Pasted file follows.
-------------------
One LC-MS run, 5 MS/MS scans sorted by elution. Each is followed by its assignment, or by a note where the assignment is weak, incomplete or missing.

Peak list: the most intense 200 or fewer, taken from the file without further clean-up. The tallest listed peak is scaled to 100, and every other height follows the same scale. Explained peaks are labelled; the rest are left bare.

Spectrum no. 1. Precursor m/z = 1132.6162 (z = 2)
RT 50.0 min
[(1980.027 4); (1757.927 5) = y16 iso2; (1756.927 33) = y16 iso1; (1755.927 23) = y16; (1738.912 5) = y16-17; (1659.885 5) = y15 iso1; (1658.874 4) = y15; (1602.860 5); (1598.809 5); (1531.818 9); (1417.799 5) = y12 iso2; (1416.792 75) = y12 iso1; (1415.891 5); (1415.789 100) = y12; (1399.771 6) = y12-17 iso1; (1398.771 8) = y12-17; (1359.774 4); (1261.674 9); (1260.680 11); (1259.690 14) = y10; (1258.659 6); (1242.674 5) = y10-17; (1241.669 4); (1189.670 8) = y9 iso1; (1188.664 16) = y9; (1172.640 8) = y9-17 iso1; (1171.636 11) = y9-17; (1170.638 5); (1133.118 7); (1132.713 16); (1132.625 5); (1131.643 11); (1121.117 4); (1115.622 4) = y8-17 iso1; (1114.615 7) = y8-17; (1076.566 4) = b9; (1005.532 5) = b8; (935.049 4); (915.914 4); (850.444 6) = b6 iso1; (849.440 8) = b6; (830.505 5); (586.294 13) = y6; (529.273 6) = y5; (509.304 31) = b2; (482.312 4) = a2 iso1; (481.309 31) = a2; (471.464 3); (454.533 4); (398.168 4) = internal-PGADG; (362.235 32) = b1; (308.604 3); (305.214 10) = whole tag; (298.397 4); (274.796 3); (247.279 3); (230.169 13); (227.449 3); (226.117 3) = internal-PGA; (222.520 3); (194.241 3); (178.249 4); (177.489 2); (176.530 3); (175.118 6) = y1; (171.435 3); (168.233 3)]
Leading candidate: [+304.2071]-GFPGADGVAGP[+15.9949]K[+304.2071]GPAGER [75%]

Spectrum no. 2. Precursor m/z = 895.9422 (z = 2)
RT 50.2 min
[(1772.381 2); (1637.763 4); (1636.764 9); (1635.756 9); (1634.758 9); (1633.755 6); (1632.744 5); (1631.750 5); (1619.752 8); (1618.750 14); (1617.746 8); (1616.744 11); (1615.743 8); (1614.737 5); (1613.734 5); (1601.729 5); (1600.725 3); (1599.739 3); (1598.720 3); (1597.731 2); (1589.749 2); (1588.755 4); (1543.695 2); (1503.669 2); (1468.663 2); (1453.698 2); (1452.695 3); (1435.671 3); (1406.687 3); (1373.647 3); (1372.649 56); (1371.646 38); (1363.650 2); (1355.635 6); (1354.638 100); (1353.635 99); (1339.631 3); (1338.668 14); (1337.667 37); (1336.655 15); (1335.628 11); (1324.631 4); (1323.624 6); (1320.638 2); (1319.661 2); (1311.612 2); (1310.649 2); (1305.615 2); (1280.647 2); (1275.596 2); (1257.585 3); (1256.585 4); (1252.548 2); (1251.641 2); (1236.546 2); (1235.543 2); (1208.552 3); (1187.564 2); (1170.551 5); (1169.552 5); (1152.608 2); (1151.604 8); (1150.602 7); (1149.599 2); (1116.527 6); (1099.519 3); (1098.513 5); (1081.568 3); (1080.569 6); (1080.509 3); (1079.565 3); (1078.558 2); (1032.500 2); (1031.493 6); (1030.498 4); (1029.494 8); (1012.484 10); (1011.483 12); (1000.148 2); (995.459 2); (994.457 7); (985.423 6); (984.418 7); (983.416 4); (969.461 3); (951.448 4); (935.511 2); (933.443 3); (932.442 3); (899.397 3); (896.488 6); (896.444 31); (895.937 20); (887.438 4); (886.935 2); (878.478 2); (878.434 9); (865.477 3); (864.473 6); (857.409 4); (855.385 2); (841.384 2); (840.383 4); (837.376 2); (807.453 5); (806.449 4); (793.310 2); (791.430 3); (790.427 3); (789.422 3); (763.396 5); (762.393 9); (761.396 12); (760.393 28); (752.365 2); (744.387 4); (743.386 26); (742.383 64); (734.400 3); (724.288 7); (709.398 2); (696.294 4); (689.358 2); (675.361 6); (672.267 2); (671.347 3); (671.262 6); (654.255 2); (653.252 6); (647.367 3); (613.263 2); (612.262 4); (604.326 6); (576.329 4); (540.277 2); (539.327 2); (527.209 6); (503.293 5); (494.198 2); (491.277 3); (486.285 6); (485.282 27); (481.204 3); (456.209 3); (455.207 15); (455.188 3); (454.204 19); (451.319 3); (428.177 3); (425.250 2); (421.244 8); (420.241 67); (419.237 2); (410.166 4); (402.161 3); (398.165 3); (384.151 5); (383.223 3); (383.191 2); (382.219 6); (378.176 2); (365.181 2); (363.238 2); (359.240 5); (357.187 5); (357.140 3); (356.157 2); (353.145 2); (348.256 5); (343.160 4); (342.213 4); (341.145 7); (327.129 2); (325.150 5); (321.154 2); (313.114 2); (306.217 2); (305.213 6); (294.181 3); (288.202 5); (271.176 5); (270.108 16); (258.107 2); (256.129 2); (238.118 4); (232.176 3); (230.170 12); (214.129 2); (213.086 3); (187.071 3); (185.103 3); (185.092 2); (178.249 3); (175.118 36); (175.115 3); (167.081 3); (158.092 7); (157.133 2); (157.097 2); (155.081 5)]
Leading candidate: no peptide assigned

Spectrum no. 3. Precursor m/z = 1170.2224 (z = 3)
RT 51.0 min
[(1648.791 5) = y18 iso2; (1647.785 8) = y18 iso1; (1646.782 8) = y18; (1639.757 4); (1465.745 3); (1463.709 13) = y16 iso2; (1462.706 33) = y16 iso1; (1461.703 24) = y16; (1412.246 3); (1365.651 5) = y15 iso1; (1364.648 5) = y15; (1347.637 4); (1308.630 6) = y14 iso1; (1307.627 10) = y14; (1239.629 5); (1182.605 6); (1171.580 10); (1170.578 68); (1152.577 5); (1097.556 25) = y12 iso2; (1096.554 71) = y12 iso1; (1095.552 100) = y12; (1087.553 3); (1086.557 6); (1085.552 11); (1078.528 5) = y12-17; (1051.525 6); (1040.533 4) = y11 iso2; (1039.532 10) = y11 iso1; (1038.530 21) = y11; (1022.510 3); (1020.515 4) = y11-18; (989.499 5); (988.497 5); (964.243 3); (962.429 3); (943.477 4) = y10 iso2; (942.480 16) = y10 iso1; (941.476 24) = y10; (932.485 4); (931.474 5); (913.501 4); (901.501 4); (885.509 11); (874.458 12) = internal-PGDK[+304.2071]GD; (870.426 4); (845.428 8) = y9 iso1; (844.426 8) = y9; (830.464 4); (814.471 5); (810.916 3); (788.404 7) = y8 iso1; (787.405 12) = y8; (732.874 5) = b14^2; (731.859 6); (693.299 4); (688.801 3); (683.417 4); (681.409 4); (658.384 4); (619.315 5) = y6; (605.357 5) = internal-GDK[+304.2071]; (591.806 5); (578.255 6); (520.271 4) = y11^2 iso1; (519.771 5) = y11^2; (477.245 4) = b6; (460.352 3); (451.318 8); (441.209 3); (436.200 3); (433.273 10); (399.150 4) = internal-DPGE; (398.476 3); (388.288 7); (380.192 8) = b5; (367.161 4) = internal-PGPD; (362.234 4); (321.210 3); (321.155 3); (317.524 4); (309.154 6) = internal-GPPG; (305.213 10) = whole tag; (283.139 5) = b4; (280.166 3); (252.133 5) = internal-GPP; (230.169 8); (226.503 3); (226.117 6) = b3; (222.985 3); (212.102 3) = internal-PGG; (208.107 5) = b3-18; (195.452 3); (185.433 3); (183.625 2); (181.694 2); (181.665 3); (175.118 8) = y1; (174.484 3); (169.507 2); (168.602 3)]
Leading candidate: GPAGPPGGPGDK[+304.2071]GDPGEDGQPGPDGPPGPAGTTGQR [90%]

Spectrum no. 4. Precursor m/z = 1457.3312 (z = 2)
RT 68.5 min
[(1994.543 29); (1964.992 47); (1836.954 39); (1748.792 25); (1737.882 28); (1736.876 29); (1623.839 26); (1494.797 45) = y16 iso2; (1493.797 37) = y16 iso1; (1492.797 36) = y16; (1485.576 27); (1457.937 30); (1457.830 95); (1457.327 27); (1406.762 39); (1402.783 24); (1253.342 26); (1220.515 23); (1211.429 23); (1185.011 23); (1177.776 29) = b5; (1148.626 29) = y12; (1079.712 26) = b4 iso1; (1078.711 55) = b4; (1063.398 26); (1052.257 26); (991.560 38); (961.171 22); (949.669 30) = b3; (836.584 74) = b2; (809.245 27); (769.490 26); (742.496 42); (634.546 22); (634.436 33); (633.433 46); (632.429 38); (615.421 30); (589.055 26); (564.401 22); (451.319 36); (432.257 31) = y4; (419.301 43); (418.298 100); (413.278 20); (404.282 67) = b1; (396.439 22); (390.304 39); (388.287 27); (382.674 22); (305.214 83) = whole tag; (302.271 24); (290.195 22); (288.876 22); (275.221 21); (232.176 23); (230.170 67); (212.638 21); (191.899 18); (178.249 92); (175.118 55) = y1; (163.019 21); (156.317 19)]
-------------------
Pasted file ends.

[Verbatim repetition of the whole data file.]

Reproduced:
One LC-MS run, 5 MS/MS scans sorted by elution. Each is followed by its assignment, or by a note where the assignment is weak, incomplete or missing.

Peak list: the most intense 200 or fewer, taken from the file without further clean-up. The tallest listed peak is scaled to 100, and every other height follows the same scale. Explained peaks are labelled; the rest are left bare.

Spectrum no. 1. Precursor m/z = 1132.6162 (z = 2)
RT 50.0 min
[(1980.027 4); (1757.927 5) = y16 iso2; (1756.927 33) = y16 iso1; (1755.927 23) = y16; (1738.912 5) = y16-17; (1659.885 5) = y15 iso1; (1658.874 4) = y15; (1602.860 5); (1598.809 5); (1531.818 9); (1417.799 5) = y12 iso2; (1416.792 75) = y12 iso1; (1415.891 5); (1415.789 100) = y12; (1399.771 6) = y12-17 iso1; (1398.771 8) = y12-17; (1359.774 4); (1261.674 9); (1260.680 11); (1259.690 14) = y10; (1258.659 6); (1242.674 5) = y10-17; (1241.669 4); (1189.670 8) = y9 iso1; (1188.664 16) = y9; (1172.640 8) = y9-17 iso1; (1171.636 11) = y9-17; (1170.638 5); (1133.118 7); (1132.713 16); (1132.625 5); (1131.643 11); (1121.117 4); (1115.622 4) = y8-17 iso1; (1114.615 7) = y8-17; (1076.566 4) = b9; (1005.532 5) = b8; (935.049 4); (915.914 4); (850.444 6) = b6 iso1; (849.440 8) = b6; (830.505 5); (586.294 13) = y6; (529.273 6) = y5; (509.304 31) = b2; (482.312 4) = a2 iso1; (481.309 31) = a2; (471.464 3); (454.533 4); (398.168 4) = internal-PGADG; (362.235 32) = b1; (308.604 3); (305.214 10) = whole tag; (298.397 4); (274.796 3); (247.279 3); (230.169 13); (227.449 3); (226.117 3) = internal-PGA; (222.520 3); (194.241 3); (178.249 4); (177.489 2); (176.530 3); (175.118 6) = y1; (171.435 3); (168.233 3)]
Leading candidate: [+304.2071]-GFPGADGVAGP[+15.9949]K[+304.2071]GPAGER [75%]

Spectrum no. 2. Precursor m/z = 895.9422 (z = 2)
RT 50.2 min
[(1772.381 2); (1637.763 4); (1636.764 9); (1635.756 9); (1634.758 9); (1633.755 6); (1632.744 5); (1631.750 5); (1619.752 8); (1618.750 14); (1617.746 8); (1616.744 11); (1615.743 8); (1614.737 5); (1613.734 5); (1601.729 5); (1600.725 3); (1599.739 3); (1598.720 3); (1597.731 2); (1589.749 2); (1588.755 4); (1543.695 2); (1503.669 2); (1468.663 2); (1453.698 2); (1452.695 3); (1435.671 3); (1406.687 3); (1373.647 3); (1372.649 56); (1371.646 38); (1363.650 2); (1355.635 6); (1354.638 100); (1353.635 99); (1339.631 3); (1338.668 14); (1337.667 37); (1336.655 15); (1335.628 11); (1324.631 4); (1323.624 6); (1320.638 2); (1319.661 2); (1311.612 2); (1310.649 2); (1305.615 2); (1280.647 2); (1275.596 2); (1257.585 3); (1256.585 4); (1252.548 2); (1251.641 2); (1236.546 2); (1235.543 2); (1208.552 3); (1187.564 2); (1170.551 5); (1169.552 5); (1152.608 2); (1151.604 8); (1150.602 7); (1149.599 2); (1116.527 6); (1099.519 3); (1098.513 5); (1081.568 3); (1080.569 6); (1080.509 3); (1079.565 3); (1078.558 2); (1032.500 2); (1031.493 6); (1030.498 4); (1029.494 8); (1012.484 10); (1011.483 12); (1000.148 2); (995.459 2); (994.457 7); (985.423 6); (984.418 7); (983.416 4); (969.461 3); (951.448 4); (935.511 2); (933.443 3); (932.442 3); (899.397 3); (896.488 6); (896.444 31); (895.937 20); (887.438 4); (886.935 2); (878.478 2); (878.434 9); (865.477 3); (864.473 6); (857.409 4); (855.385 2); (841.384 2); (840.383 4); (837.376 2); (807.453 5); (806.449 4); (793.310 2); (791.430 3); (790.427 3); (789.422 3); (763.396 5); (762.393 9); (761.396 12); (760.393 28); (752.365 2); (744.387 4); (743.386 26); (742.383 64); (734.400 3); (724.288 7); (709.398 2); (696.294 4); (689.358 2); (675.361 6); (672.267 2); (671.347 3); (671.262 6); (654.255 2); (653.252 6); (647.367 3); (613.263 2); (612.262 4); (604.326 6); (576.329 4); (540.277 2); (539.327 2); (527.209 6); (503.293 5); (494.198 2); (491.277 3); (486.285 6); (485.282 27); (481.204 3); (456.209 3); (455.207 15); (455.188 3); (454.204 19); (451.319 3); (428.177 3); (425.250 2); (421.244 8); (420.241 67); (419.237 2); (410.166 4); (402.161 3); (398.165 3); (384.151 5); (383.223 3); (383.191 2); (382.219 6); (378.176 2); (365.181 2); (363.238 2); (359.240 5); (357.187 5); (357.140 3); (356.157 2); (353.145 2); (348.256 5); (343.160 4); (342.213 4); (341.145 7); (327.129 2); (325.150 5); (321.154 2); (313.114 2); (306.217 2); (305.213 6); (294.181 3); (288.202 5); (271.176 5); (270.108 16); (258.107 2); (256.129 2); (238.118 4); (232.176 3); (230.170 12); (214.129 2); (213.086 3); (187.071 3); (185.103 3); (185.092 2); (178.249 3); (175.118 36); (175.115 3); (167.081 3); (158.092 7); (157.133 2); (157.097 2); (155.081 5)]
Leading candidate: no peptide assigned

Spectrum no. 3. Precursor m/z = 1170.2224 (z = 3)
RT 51.0 min
[(1648.791 5) = y18 iso2; (1647.785 8) = y18 iso1; (1646.782 8) = y18; (1639.757 4); (1465.745 3); (1463.709 13) = y16 iso2; (1462.706 33) = y16 iso1; (1461.703 24) = y16; (1412.246 3); (1365.651 5) = y15 iso1; (1364.648 5) = y15; (1347.637 4); (1308.630 6) = y14 iso1; (1307.627 10) = y14; (1239.629 5); (1182.605 6); (1171.580 10); (1170.578 68); (1152.577 5); (1097.556 25) = y12 iso2; (1096.554 71) = y12 iso1; (1095.552 100) = y12; (1087.553 3); (1086.557 6); (1085.552 11); (1078.528 5) = y12-17; (1051.525 6); (1040.533 4) = y11 iso2; (1039.532 10) = y11 iso1; (1038.530 21) = y11; (1022.510 3); (1020.515 4) = y11-18; (989.499 5); (988.497 5); (964.243 3); (962.429 3); (943.477 4) = y10 iso2; (942.480 16) = y10 iso1; (941.476 24) = y10; (932.485 4); (931.474 5); (913.501 4); (901.501 4); (885.509 11); (874.458 12) = internal-PGDK[+304.2071]GD; (870.426 4); (845.428 8) = y9 iso1; (844.426 8) = y9; (830.464 4); (814.471 5); (810.916 3); (788.404 7) = y8 iso1; (787.405 12) = y8; (732.874 5) = b14^2; (731.859 6); (693.299 4); (688.801 3); (683.417 4); (681.409 4); (658.384 4); (619.315 5) = y6; (605.357 5) = internal-GDK[+304.2071]; (591.806 5); (578.255 6); (520.271 4) = y11^2 iso1; (519.771 5) = y11^2; (477.245 4) = b6; (460.352 3); (451.318 8); (441.209 3); (436.200 3); (433.273 10); (399.150 4) = internal-DPGE; (398.476 3); (388.288 7); (380.192 8) = b5; (367.161 4) = internal-PGPD; (362.234 4); (321.210 3); (321.155 3); (317.524 4); (309.154 6) = internal-GPPG; (305.213 10) = whole tag; (283.139 5) = b4; (280.166 3); (252.133 5) = internal-GPP; (230.169 8); (226.503 3); (226.117 6) = b3; (222.985 3); (212.102 3) = internal-PGG; (208.107 5) = b3-18; (195.452 3); (185.433 3); (183.625 2); (181.694 2); (181.665 3); (175.118 8) = y1; (174.484 3); (169.507 2); (168.602 3)]
Leading candidate: GPAGPPGGPGDK[+304.2071]GDPGEDGQPGPDGPPGPAGTTGQR [90%]

Spectrum no. 4. Precursor m/z = 1457.3312 (z = 2)
RT 68.5 min
[(1994.543 29); (1964.992 47); (1836.954 39); (1748.792 25); (1737.882 28); (1736.876 29); (1623.839 26); (1494.797 45) = y16 iso2; (1493.797 37) = y16 iso1; (1492.797 36) = y16; (1485.576 27); (1457.937 30); (1457.830 95); (1457.327 27); (1406.762 39); (1402.783 24); (1253.342 26); (1220.515 23); (1211.429 23); (1185.011 23); (1177.776 29) = b5; (1148.626 29) = y12; (1079.712 26) = b4 iso1; (1078.711 55) = b4; (1063.398 26); (1052.257 26); (991.560 38); (961.171 22); (949.669 30) = b3; (836.584 74) = b2; (809.245 27); (769.490 26); (742.496 42); (634.546 22); (634.436 33); (633.433 46); (632.429 38); (615.421 30); (589.055 26); (564.401 22); (451.319 36); (432.257 31) = y4; (419.301 43); (418.298 100); (413.278 20); (404.282 67) = b1; (396.439 22); (390.304 39); (388.287 27); (382.674 22); (305.214 83) = whole tag; (302.271 24); (290.195 22); (288.876 22); (275.221 21); (232.176 23); (230.170 67); (212.638 21); (191.899 18); (178.249 92); (175.118 55) = y1; (163.019 21); (156.317 19)]